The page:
Legislation to reform and reauthorize the National Flood Insurance Program passed by the House Financial Services Committee today will take steps to improve the program for consumers, companies, and taxpayers, according to the National Association of Mutual Insurance Companies.
“Today’s vote by the House Financial Services Committee represents a positive step in the evolution of the National Flood Insurance Program,” said Jimi Grande, senior vice president of government affairs for NAMIC. “The legislation approved today allows property owners and communities to continue to mitigate their risk of flooding, while at the same time maintaining the availability of affordable flood insurance coverage for those who need it.”
The committee approved several measures that, combined with two bills approved on June 15, will bring needed reforms to the program and reauthorize it for five years. For homeowners, the reforms would lower the cap on annual rate increases, establish a limit on the maximum rate a property owner could be charged annually, and allow states to undertake pilot programs to provide financial assistance to those who need it. For taxpayers, the legislation seeks to limit the program’s exposure from new, high-end, and repetitive-loss properties and encourages the NFIP to take advantage of reinsurance and other alternative risk-spreading measures to ease the NFIP’s reliance on the U.S. Department of the Treasury. To mitigate or prevent future losses, the legislation would require more communities to enact flood mitigation plans and offer additional optional coverage to account for stronger building codes when rebuilding structures after a flood. In addition, stricter land rules would be imposed for areas at high risk of flooding.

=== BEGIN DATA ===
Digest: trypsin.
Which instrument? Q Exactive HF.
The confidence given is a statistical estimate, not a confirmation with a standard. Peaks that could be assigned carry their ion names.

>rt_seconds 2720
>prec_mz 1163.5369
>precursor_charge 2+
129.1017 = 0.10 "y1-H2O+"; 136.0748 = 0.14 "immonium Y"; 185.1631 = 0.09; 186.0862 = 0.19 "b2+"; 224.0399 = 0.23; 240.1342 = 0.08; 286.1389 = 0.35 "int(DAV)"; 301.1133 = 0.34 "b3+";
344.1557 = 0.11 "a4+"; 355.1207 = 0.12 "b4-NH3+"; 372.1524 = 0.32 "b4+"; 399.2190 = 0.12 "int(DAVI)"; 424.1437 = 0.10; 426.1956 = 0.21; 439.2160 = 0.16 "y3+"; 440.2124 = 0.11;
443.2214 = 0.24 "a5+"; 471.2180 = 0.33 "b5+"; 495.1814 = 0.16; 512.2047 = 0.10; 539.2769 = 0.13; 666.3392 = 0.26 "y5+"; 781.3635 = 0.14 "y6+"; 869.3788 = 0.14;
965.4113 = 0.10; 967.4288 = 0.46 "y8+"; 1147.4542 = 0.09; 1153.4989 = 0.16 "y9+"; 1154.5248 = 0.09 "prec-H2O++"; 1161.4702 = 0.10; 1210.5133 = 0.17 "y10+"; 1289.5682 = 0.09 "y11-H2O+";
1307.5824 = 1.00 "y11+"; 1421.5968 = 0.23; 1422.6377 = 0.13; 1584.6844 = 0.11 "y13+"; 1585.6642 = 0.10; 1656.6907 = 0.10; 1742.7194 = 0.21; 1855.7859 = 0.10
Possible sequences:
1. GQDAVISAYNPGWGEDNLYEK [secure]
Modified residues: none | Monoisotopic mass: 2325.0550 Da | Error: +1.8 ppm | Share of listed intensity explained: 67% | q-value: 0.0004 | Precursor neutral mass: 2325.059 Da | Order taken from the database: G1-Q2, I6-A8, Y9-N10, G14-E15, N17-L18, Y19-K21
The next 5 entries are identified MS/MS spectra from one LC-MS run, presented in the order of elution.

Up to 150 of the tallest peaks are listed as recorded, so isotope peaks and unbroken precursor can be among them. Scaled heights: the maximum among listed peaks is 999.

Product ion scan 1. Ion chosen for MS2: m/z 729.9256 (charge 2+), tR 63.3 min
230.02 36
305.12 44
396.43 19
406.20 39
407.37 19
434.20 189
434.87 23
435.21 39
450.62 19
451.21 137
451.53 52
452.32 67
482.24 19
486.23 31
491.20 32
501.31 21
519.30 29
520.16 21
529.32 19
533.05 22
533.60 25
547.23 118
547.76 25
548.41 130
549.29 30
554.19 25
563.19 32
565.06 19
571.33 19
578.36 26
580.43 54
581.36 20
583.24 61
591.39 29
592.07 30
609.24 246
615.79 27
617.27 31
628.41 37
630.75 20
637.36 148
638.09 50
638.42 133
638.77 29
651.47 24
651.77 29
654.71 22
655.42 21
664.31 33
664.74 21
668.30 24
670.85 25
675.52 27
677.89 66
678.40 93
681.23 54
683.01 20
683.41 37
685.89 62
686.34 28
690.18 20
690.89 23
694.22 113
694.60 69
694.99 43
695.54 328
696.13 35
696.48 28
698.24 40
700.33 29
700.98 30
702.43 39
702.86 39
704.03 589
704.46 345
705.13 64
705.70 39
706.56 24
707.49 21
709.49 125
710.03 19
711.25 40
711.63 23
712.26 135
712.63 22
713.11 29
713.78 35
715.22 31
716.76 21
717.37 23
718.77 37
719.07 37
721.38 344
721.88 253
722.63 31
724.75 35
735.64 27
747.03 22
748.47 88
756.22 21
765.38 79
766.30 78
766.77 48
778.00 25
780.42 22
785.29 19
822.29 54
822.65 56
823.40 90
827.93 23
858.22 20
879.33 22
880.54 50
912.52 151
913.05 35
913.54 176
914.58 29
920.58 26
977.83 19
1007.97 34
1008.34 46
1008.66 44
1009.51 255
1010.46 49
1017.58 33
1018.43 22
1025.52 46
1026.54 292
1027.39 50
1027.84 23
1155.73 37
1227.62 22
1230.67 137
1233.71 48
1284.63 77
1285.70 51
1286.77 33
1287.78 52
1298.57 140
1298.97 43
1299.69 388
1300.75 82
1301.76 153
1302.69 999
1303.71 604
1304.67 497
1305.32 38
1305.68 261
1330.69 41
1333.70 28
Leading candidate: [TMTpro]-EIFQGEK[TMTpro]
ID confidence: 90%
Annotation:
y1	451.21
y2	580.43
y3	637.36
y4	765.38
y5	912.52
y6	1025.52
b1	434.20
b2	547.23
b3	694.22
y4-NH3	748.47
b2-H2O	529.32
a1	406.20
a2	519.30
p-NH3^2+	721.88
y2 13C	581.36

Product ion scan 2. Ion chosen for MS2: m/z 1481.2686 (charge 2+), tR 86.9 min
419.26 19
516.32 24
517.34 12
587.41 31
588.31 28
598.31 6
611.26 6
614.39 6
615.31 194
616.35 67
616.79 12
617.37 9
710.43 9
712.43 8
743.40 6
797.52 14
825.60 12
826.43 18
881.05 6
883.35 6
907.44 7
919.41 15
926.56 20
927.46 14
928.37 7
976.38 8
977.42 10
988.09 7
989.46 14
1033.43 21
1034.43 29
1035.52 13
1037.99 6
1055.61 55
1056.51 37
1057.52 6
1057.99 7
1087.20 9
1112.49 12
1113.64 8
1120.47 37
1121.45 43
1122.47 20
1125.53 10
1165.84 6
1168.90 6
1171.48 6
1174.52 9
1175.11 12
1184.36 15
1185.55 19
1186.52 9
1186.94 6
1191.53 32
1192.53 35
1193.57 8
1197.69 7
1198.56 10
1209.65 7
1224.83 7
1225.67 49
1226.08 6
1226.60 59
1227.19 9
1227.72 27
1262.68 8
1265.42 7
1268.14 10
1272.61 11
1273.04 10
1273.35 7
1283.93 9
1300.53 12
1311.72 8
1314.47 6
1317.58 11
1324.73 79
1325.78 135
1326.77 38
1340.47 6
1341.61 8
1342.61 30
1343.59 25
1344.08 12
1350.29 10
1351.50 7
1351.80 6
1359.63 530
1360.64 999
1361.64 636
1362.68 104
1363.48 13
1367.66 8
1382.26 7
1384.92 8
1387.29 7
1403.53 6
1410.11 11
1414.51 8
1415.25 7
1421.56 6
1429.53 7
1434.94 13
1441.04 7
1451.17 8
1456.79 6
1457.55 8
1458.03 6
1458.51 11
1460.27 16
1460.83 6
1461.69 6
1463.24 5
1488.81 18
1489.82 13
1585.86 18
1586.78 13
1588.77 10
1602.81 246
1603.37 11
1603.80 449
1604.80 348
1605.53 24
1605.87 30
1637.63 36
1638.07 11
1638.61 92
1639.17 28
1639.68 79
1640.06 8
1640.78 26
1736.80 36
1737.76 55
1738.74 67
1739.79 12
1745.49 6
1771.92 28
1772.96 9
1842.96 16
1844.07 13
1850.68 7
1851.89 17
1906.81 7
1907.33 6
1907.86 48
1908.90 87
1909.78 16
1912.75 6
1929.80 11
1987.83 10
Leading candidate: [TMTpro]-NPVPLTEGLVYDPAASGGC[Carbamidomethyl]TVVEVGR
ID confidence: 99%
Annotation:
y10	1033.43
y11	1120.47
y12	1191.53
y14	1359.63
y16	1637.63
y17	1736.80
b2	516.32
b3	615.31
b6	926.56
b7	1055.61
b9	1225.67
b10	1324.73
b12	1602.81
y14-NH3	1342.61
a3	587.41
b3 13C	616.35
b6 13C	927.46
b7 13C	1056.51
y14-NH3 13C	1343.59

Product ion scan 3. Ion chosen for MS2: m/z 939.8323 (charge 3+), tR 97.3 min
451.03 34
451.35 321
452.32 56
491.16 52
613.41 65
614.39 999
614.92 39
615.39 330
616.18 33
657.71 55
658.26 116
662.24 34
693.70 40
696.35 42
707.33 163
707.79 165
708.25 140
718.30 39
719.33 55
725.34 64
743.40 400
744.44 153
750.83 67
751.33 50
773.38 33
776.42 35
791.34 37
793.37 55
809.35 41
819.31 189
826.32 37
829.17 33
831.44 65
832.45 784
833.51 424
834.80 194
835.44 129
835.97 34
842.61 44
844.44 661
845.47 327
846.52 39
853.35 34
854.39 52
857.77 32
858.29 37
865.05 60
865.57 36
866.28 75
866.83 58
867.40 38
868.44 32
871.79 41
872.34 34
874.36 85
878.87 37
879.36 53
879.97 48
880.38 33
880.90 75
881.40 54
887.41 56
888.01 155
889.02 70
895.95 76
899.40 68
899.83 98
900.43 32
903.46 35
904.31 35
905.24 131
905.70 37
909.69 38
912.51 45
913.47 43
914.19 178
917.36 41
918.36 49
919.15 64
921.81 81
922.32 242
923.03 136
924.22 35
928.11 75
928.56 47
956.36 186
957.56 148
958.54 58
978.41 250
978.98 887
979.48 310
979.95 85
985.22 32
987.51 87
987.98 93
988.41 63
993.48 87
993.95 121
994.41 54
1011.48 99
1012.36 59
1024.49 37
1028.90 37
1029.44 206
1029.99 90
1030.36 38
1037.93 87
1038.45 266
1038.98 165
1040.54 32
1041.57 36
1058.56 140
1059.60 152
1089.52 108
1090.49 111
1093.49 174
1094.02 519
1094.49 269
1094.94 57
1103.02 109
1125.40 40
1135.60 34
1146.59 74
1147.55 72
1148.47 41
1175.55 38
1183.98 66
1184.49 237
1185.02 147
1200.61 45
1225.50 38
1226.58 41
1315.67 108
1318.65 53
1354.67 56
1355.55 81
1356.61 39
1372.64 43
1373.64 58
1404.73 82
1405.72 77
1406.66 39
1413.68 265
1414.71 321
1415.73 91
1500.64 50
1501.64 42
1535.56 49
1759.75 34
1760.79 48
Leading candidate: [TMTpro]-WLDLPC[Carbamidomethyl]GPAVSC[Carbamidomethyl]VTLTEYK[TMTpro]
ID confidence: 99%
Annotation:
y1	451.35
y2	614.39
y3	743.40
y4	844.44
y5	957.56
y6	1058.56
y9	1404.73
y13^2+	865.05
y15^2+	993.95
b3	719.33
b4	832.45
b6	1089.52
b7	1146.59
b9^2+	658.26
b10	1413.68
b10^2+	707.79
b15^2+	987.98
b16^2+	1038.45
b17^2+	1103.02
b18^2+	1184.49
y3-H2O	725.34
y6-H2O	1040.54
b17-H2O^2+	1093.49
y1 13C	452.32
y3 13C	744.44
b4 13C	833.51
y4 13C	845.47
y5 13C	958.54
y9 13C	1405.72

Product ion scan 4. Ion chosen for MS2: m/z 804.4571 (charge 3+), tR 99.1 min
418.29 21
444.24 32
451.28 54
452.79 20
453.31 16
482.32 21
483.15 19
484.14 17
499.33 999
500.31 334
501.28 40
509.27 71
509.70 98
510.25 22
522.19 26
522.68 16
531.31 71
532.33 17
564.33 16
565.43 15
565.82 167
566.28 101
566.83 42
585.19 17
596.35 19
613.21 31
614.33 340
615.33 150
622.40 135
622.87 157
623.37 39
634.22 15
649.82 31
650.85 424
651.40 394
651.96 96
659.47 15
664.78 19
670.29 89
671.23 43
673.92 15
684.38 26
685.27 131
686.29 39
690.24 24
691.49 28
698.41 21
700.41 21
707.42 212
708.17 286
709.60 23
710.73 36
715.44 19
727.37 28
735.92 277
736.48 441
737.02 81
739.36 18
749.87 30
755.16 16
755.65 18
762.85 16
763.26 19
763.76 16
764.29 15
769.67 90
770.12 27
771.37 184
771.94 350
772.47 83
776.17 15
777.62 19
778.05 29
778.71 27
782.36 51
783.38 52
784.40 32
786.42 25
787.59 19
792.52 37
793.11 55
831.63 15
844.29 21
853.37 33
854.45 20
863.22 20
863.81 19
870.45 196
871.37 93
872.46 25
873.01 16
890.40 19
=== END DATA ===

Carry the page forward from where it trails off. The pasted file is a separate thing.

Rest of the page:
“It’s been known for years that a small percentage of properties have accounted for a significant portion of the NFIP’s more than $24 billion of debt,” Grande said. “We have been facilitating and subsidizing development in risky areas for decades. We cannot simply pull the rug out from under these people, but we cannot let the situation continue as is.”
The legislation also takes important steps toward facilitating an environment in which private-sector companies, including those that currently offer NFIP coverage through the Write Your Own program, can develop and offer their own policies outside of the program. The elimination of the non-compete clause for WYO companies, clarification that private policies are acceptable for meeting mandatory purchase requirements, and FEMA’s sharing of historical loss data are all prerequisites for private companies considering offering flood coverage.
“The important reforms passed by the committee today are the first steps necessary to putting the NFIP on a path to solvency and ensuring the continued protection of millions of homeowners and their communities,” Grande said.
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